“How has the Norwegian feminist movement regarded the pill?”

“The feminist movement has always been positive. I don’t know about the women from the Norwegian Women’s Public Health Association or the deeply religious groups, but I cannot remember a single objection from the feminist movement.”

“In the 1960s and ‘70s, many were in favour of free love. It obviously became both freer and safer for women after the introduction of the pill. I also think it is fair to say that the pill is partly responsible for putting an end to the use of such horrible expressions as ‘bastard’ and ‘knock up’.”

Britt Ingjerd Nesheim agrees with Lønnå.

“It really was a revolution; the significance of the contraceptive pill cannot be overestimated!”

She emphasises that the capsule has liberated women from a life of many childbirths.

“Imagine all the married women who gave birth to a flock of children before. They experienced problems with prolapse of the uterus, serious incontinence – all these problems are gone, we’ve even forgotten that they existed,” she says.

Mette Moen agrees, however she additionally factors out one other aspect of the transition from contraceptives reminiscent of condom and diaphragm to hormonal contraceptives.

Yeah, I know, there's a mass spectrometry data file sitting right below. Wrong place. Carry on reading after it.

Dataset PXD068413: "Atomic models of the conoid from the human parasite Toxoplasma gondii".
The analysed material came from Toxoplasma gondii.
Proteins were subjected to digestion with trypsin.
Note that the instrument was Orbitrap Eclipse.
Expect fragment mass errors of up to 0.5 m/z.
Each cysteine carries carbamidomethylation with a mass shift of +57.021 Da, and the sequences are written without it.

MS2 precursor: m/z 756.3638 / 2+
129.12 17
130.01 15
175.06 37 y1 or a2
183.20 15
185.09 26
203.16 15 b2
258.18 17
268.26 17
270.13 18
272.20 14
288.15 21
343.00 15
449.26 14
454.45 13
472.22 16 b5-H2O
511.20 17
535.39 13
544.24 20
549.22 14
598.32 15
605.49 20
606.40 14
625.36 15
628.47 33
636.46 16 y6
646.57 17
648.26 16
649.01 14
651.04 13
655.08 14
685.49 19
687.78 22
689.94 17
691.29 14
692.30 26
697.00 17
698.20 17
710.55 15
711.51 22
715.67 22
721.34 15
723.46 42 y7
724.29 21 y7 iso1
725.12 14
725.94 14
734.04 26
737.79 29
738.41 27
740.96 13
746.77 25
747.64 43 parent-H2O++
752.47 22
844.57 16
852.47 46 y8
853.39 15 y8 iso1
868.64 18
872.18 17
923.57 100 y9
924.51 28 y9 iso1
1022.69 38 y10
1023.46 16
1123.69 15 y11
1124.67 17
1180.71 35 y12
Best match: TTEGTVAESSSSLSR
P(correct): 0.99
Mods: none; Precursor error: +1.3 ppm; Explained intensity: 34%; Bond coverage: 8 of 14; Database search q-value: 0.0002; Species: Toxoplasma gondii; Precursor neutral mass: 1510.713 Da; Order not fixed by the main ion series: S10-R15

“It has given the woman freedom and control, but it also increases her risk of getting sexually transmitted diseases, in comparison to the use of condom.”

She believes that researchers will proceed to develop the contraceptive capsule. It just isn’t unlikely that the doses of hormones can be lowered, and that the researchers will uncover progestins which have fewer unwanted effects. Then the query stays whether or not this revolutionary capsule may also be out there for males?

“A contraceptive pill for men has been under testing. It contains progestin, which hinders the production of sperm cells. But it also reduces the production of testosterone, which then needs to be added. Whereas women’s pill contains progestin and oestrogen, the contraceptive pill for men will contain progestin and testosterone.”

After fifty years with the capsule that provides Norwegian women full freedom to regulate their very own copy, the contraceptive capsule for males is overdue. But in concept, the revolution might come, additionally for males.